The flip side of the time coin came with the improved family dynamics as a result of Hubby’s new job. Having him on a day shift schedule and home with us all the time has made a huge difference in the quality of our family. I can’t wait to spend as much time together in 2016 as we didn’t in the preceding eight years of dreaded night shift. Every day that we get home from work together and spend the evening taking turns running the kids around and cooking dinner together is a gift.
Financially, 2015 was also noteworthy. We achieved our ten-year goal of being debt free except for our mortgage. Which was also why Hubby had the luxury of quitting to find a day job. Of course, it didn’t last long since the cars are all old and paid for (aka time to die!). I leased my first brand new car and I love being part of the Volkswagen family. 2016 will see a massive remodel to our house, which will be fantastic – when it’s OVER. During will be another story…
My health this year has still been a bit of a roller coaster but more like the kiddie coaster with baby hills and far easier to manage than years past. I still struggle with things like how much is too much fluid to drink every day – enough to stave off a flare-up of gout but not too much so I retain water and have to take diuretics that give me massive charlie horses and require yet another drug to counteract the effects. I’m still in remission and according to my doctor that means I have an indefinite number of years ahead of me. I’m far luckier than a lot of people and, considering all the insanity I’ve been through in past years to get here, I can deal with monthly blood draws and relatively few medications. Even being a vegetarian has become somewhat routine after two years.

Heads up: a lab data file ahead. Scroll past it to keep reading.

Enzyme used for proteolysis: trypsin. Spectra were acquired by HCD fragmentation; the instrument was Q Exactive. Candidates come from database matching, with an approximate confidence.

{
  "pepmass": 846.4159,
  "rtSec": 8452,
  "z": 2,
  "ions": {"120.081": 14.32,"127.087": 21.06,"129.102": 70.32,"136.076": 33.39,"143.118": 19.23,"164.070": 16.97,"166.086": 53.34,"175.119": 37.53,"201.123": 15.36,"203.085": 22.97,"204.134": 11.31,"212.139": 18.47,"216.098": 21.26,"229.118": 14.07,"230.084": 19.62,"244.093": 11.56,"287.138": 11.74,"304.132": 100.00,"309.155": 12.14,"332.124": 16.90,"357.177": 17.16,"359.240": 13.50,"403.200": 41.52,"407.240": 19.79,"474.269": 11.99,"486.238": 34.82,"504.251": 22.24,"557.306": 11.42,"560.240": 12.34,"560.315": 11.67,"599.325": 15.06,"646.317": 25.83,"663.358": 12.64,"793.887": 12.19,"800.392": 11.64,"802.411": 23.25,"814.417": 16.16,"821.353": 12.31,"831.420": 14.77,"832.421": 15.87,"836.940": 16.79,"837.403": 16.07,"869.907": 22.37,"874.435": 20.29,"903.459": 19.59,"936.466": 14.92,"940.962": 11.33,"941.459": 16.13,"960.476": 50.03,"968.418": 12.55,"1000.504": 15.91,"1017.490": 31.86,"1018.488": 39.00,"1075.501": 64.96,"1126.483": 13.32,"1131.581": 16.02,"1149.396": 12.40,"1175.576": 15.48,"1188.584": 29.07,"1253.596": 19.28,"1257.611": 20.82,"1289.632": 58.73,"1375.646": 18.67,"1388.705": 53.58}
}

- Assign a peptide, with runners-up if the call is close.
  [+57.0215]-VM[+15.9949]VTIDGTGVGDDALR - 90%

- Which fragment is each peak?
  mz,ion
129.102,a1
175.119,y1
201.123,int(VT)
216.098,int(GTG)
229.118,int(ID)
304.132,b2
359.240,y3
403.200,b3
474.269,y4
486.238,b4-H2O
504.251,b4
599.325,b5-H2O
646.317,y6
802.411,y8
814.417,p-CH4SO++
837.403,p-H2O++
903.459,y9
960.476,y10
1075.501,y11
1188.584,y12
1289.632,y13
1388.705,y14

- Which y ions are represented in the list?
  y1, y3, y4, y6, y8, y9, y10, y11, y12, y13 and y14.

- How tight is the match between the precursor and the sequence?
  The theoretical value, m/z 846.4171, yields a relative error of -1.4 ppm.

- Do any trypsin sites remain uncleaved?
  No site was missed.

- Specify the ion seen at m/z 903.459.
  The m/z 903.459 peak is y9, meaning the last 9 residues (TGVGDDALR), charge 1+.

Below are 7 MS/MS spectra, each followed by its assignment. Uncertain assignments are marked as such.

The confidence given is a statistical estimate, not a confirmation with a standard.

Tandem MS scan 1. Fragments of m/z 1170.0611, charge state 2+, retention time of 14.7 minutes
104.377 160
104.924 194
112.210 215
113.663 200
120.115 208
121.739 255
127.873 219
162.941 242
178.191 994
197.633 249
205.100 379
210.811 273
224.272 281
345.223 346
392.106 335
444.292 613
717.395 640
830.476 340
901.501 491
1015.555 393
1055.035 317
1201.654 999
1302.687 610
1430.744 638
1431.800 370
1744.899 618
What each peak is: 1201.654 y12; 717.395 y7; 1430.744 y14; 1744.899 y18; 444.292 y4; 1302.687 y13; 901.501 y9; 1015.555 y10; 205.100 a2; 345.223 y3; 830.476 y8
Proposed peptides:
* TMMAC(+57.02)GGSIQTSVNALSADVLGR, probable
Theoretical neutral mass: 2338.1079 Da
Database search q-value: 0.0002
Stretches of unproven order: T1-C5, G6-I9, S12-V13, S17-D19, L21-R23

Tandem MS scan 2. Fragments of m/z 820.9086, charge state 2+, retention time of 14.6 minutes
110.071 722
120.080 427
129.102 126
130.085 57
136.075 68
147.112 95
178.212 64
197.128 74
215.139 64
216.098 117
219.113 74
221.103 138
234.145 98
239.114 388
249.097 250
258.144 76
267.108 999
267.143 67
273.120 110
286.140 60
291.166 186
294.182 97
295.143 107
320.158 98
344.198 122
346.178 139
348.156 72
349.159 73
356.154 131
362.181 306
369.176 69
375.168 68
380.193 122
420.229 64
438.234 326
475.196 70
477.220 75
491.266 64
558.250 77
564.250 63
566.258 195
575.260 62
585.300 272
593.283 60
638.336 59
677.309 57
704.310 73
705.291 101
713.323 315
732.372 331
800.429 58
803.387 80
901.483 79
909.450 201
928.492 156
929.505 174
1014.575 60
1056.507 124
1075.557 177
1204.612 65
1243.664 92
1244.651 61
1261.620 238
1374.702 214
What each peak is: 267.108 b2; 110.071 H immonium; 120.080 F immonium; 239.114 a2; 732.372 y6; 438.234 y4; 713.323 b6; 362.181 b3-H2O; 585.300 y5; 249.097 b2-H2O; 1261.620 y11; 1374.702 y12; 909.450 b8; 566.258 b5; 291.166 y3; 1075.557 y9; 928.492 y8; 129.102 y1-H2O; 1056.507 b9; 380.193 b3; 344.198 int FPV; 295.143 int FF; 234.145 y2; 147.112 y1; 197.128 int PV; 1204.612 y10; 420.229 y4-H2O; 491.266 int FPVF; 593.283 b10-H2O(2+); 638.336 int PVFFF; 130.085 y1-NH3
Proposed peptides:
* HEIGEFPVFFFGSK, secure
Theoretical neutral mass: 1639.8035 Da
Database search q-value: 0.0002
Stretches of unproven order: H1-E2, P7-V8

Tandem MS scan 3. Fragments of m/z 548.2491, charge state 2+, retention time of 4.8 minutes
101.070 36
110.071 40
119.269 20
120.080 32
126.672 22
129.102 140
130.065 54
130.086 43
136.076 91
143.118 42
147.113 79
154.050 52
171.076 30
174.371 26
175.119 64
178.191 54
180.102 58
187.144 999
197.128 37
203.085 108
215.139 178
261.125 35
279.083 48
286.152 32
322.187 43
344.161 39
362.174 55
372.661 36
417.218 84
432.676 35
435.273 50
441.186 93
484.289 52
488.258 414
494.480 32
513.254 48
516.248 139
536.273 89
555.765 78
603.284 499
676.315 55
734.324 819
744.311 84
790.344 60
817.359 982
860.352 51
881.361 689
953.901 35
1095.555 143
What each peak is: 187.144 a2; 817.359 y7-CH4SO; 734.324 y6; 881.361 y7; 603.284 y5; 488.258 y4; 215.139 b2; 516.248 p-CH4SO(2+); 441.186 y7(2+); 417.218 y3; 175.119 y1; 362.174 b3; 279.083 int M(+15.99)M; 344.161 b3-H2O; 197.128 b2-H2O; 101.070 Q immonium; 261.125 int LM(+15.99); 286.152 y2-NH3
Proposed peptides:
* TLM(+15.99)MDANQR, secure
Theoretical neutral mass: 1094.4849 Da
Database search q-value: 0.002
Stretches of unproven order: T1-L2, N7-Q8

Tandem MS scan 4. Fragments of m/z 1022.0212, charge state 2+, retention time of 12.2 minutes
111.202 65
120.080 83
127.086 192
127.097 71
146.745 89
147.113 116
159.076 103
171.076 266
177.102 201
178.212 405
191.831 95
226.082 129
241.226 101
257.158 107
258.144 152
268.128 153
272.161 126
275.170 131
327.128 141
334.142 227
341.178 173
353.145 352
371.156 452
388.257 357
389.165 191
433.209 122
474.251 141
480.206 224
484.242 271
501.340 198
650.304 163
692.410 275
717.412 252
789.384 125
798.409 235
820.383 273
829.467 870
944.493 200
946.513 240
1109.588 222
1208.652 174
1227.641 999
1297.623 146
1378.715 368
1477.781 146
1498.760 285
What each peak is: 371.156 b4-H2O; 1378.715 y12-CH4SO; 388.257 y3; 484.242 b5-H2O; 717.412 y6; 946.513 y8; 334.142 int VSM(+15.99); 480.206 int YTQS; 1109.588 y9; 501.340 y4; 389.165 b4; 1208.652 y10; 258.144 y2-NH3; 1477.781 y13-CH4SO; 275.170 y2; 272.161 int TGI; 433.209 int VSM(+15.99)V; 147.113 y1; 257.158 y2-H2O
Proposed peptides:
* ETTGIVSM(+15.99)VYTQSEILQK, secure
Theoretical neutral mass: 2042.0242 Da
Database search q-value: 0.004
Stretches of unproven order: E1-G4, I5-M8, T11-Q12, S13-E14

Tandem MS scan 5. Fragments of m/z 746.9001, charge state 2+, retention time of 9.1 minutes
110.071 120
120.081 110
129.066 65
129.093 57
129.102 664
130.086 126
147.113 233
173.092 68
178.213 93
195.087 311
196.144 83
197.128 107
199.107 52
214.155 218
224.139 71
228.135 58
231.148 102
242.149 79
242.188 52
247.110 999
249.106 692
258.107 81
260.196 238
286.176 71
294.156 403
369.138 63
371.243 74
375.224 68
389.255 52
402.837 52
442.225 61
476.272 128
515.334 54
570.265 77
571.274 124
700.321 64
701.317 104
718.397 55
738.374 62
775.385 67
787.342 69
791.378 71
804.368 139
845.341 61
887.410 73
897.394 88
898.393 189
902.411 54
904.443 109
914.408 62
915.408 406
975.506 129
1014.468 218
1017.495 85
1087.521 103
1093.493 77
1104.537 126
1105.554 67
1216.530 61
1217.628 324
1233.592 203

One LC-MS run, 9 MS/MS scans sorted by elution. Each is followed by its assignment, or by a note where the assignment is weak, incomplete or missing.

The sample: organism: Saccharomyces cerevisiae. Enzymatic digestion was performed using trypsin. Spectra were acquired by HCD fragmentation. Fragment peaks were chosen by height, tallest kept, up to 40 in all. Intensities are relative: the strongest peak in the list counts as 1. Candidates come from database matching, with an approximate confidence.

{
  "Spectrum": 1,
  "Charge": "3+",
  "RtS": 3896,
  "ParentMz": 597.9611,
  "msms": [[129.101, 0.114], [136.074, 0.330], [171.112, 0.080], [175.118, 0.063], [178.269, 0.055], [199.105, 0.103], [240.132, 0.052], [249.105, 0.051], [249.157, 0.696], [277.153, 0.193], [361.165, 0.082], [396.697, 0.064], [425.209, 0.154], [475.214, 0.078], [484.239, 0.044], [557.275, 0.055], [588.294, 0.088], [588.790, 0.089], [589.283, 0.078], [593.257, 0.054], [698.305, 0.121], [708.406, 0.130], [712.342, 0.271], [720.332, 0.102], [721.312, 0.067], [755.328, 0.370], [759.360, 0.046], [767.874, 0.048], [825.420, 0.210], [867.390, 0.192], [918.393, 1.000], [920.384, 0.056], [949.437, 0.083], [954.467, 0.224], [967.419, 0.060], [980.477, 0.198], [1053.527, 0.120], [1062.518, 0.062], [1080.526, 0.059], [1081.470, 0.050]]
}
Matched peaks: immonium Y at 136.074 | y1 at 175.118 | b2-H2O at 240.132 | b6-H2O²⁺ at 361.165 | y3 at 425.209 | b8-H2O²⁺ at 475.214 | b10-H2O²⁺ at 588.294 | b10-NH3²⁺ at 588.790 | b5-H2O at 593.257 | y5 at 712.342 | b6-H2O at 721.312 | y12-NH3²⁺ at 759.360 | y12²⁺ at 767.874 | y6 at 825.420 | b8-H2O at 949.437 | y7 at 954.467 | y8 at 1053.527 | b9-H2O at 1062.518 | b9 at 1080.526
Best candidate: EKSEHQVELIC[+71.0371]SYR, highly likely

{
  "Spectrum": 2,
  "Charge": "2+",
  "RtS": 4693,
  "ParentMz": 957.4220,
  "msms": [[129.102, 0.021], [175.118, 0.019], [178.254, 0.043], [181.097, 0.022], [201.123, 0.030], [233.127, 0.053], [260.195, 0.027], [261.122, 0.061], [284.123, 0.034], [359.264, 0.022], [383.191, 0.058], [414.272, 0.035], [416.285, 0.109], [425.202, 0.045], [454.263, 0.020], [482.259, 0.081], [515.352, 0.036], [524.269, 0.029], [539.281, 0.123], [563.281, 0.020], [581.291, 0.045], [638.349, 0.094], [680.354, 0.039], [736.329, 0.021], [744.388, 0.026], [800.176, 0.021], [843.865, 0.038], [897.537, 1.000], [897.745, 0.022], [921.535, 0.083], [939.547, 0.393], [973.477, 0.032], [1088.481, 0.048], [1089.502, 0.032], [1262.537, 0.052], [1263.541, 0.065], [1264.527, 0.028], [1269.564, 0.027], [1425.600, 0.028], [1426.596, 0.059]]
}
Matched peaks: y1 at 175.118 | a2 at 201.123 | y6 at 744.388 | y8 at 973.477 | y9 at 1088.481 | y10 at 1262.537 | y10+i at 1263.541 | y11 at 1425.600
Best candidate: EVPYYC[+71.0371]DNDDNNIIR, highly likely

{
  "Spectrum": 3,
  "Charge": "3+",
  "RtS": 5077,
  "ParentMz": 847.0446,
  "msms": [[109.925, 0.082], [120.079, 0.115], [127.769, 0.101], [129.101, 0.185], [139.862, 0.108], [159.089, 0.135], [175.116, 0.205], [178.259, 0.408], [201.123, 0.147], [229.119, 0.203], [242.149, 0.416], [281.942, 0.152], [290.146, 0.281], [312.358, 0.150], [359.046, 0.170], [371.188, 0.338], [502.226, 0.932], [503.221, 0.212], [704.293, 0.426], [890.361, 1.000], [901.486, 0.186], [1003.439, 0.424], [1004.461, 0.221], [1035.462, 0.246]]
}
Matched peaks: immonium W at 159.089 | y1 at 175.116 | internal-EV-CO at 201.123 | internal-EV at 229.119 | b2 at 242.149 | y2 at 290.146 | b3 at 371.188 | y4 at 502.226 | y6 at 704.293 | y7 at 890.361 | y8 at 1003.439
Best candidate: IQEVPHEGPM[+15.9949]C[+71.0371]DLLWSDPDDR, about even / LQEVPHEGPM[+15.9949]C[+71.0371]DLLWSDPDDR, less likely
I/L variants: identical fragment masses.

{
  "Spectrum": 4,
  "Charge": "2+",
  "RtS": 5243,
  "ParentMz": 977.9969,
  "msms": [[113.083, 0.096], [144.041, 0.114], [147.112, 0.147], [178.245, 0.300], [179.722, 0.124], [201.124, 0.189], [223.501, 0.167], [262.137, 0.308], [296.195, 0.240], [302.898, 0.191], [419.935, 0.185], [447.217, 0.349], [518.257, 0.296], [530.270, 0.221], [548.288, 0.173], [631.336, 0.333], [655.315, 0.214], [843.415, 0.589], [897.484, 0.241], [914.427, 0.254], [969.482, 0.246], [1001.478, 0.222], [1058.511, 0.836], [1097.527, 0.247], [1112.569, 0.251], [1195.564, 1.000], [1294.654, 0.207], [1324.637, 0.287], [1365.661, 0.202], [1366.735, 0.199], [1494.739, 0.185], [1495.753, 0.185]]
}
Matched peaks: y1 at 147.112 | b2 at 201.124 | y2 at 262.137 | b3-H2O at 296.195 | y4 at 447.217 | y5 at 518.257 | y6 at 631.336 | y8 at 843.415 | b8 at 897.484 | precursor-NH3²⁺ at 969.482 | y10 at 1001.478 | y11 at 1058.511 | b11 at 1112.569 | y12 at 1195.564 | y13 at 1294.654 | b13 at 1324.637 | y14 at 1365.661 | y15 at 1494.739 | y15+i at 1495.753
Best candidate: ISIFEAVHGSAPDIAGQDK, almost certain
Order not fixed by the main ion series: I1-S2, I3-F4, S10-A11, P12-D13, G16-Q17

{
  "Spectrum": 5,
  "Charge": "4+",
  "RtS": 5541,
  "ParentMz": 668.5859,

I’ve struggled the past year where it came to fitness. Two years of focusing on survival and treatment of my disease relegated fitness to the back burner. I consider it a win that I’ve been able to maintain my weight overall, minus the water retention fluctuations of course, for the last couple of years. However, I’m ready to get beyond the mere survival and 2016 is the year I get back to being strong and fit, which has suffered since I had to give up running. The last half of 2015 has been off and on for yoga with my new, more demanding day job schedule and I’m feeling the effects. I’ve recommitted to my twice a week yoga practice and have started incorporating more cardio in the other days of the week. I may never run a Ragnar again but I can be strong and fit again.
This year brought three weddings within our immediate families – my sister, Hubby’s sister and Hubby’s brother – and the birth of a new niece who I adore. So much joy to counteract another year I had to spend without my Mom who I still miss every day. Life is a balance like that and what we’re left with overall is up to each of us as individuals.
I didn’t read as many books as I wanted to last year – but I still read a lot of great ones. I didn’t write as much as I wanted to – but I still wrote 84,966 words over the course of the year. (Yes, I track it to the individual word. Don’t judge, you know I’m a data geek!) I didn’t travel as much as I wanted to – but I got to go to Hawaii with my entire immediate family. Overall it was a fantastic year simply because I got to live it. And because I am the master of my fate and the captain of my journey, I can make 2016 an even better representation of my hopes and dreams.
May 2016 treat you well. Live in the moment, surround yourself with positive people who contribute to the achievement of your dreams rather than pulling you down, and take risks to live the life you love. That’s what I’ll be doing! Thanks for joining me on my journey and thanks always for reading.